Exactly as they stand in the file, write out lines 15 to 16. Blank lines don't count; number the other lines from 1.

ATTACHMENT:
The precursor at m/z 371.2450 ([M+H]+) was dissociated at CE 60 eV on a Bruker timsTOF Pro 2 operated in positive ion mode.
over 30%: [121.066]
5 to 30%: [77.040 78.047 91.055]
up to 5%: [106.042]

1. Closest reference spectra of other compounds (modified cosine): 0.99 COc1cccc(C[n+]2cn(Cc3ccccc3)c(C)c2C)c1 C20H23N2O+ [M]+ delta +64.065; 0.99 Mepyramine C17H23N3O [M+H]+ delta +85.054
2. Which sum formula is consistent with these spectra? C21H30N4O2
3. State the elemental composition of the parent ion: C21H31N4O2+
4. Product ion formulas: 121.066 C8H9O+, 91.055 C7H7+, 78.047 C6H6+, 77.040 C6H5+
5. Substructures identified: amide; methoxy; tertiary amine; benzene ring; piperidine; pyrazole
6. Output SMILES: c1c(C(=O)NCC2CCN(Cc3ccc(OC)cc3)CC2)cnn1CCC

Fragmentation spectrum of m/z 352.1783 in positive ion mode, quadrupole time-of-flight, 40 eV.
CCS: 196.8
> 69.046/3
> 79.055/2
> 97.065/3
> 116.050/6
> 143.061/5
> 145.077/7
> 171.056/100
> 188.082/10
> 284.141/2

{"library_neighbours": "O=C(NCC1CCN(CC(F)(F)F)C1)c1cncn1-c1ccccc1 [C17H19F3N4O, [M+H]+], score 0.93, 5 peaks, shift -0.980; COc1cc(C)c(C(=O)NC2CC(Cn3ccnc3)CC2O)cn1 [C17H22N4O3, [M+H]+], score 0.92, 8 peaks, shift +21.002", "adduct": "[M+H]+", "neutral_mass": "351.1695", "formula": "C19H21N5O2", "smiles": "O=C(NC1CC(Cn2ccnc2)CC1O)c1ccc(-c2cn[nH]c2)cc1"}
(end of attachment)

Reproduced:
> 97.065/3
> 116.050/6